‘The captain, Rodant Crape (Roelant Crappé), to effect a landing, is said to have wrecked his ship off Tranquebar, at the expense, however, of his crew, who were all murdered. He then contrived to make his way to the Raja of Tanjore, and obtained Tranquebar for the Danish Company, with land around five miles long and three miles broad. A fort was built, and in 1624 Tranquebar became the property of the King of Denmark, to whom the Company owed money.’
In p.39-53, brief details from the diary of Jón Ólafsson, who came to Tarangampadi from Iceland, written in 1624-1625 are available. Ólafsson’s diary is an interesting document, because it mentions details of the life and culture in Tarangampadi, although we know that much of it is either exaggerated or distorted due to his poor understanding. What is noteworthy, nevertheless, is that an Icelander from a landscape that generally experiences sub-zero temperatures, dared to come to a humid, tropical land in the 17th century, lived for two years, and minuted what he saw and experienced there!
An elegant map of the 1800s – Tarangampadi by Peter Anker (1744-1832), DNK Governor-General (1786-1808) is available in p. 69. Anker was not only a popular administrator, but a skilful artist as well, who made beautiful drawings of various Indian objets d’art and created elegant portraits, presently on display in Oslo-University museum. An impressive portrait of one Suppremania Setti (read as Sûbramania Çétty) by Anker is available in p. 244. Suppremania was employed by Thomas Christian Walter — a Danish privy councillor — as his interpreter. Suppremania’s portrait reminded me of Ãnanda Ranga (1709-1761), who was Joseph-François Dupleix’s dubash in Pondicherry. Reproductions of Anker’s artworks of Kumbakonam and Tanjavur temples and mahabalipuram relics are available at https://www.khm.uio.no/forskning/samlin-gene/etnografisk/artikler/peter-ankers-kunstsamlinger-og-sor-india.html.
Western astronomy was enthusiastically pursued in southern India as early as the 17th Century. Bordeaux-born Jesuit Jean Richaud (1633-1690) observed the comet C/1698 X1 in Pondicherry in December 1689. A Venus transit occurred on 3 June 1769, attracting the attention of several stargazers throughout the world. In the chapter A forgotten astronomer – a forgotten blessed soul, PSR speaks of Engelhart’s astronomy. Engelhart had trained in astronomy with the Royal Astronomer Thomas Bugge (1740-1815) in Copenhagen. He established an observatory in ZC’s tower (ZCO), the highest point in the coastal Tarangampadi. A transit instrument (TI) mounted in east-westerly axis, enabled to rotate in north-southerly axis, and a wall-mounted astronomical clock existed in the ZCO (p. 132-134). PSR remarks that the TI used by Englehart must have been similar to the one presently displayed in Kroppedal Museum, Taastrup (Fig. 7.3, p. 136). Details of the ZCO, extracted from the Tranquebarske Dokumenter (1786-1790) and reproduced in p. 134-137, will interest anyone enthusiastic to know about the historical astronomy in India. Engelhart determined the latitude and longitude of Tarangampadi, although the credit for this determination was erroneously assigned to Michael Topping (1747-1796, Madras Astronomer) by his successor John Goldingham (1767-1849). After comparing results with predicted times of eclipses of Jupiter’s satellites in Greenwich, Engelhart determined the ‘time’ in Tarangampadi as being in advance of Greenwich by 5 h 18 min 58 sec, close to present-day determination. Engelhart was a key force in founding det Tranquebarske Selskab (the Tranquebarian Society, TS), which aimed at:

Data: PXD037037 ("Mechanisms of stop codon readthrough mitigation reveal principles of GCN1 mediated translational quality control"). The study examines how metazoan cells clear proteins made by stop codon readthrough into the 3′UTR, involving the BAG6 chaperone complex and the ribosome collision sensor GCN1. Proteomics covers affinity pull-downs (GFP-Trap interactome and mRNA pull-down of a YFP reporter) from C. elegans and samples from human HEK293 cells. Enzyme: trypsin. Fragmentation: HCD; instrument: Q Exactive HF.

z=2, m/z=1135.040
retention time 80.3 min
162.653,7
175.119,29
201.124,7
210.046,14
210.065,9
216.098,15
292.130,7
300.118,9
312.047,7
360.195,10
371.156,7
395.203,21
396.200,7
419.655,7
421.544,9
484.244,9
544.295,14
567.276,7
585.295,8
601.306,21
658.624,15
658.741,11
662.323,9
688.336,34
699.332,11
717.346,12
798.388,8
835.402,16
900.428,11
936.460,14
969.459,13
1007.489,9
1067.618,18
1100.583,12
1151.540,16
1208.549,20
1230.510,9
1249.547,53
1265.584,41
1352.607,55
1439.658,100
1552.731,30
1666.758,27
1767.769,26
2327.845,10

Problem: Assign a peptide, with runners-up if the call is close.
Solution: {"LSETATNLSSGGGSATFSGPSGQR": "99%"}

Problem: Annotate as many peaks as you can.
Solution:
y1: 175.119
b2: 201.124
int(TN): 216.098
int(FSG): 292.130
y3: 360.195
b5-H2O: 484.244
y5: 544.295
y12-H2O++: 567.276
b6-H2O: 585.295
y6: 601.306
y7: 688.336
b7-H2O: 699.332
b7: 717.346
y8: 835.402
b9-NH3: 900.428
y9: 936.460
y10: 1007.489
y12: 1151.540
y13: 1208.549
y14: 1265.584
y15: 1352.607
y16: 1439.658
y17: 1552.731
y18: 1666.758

‘…improving scientific methods and information for the betterment of Denmark and the local society in India and further improving European knowledge about India’.
(To be continued next fortnight)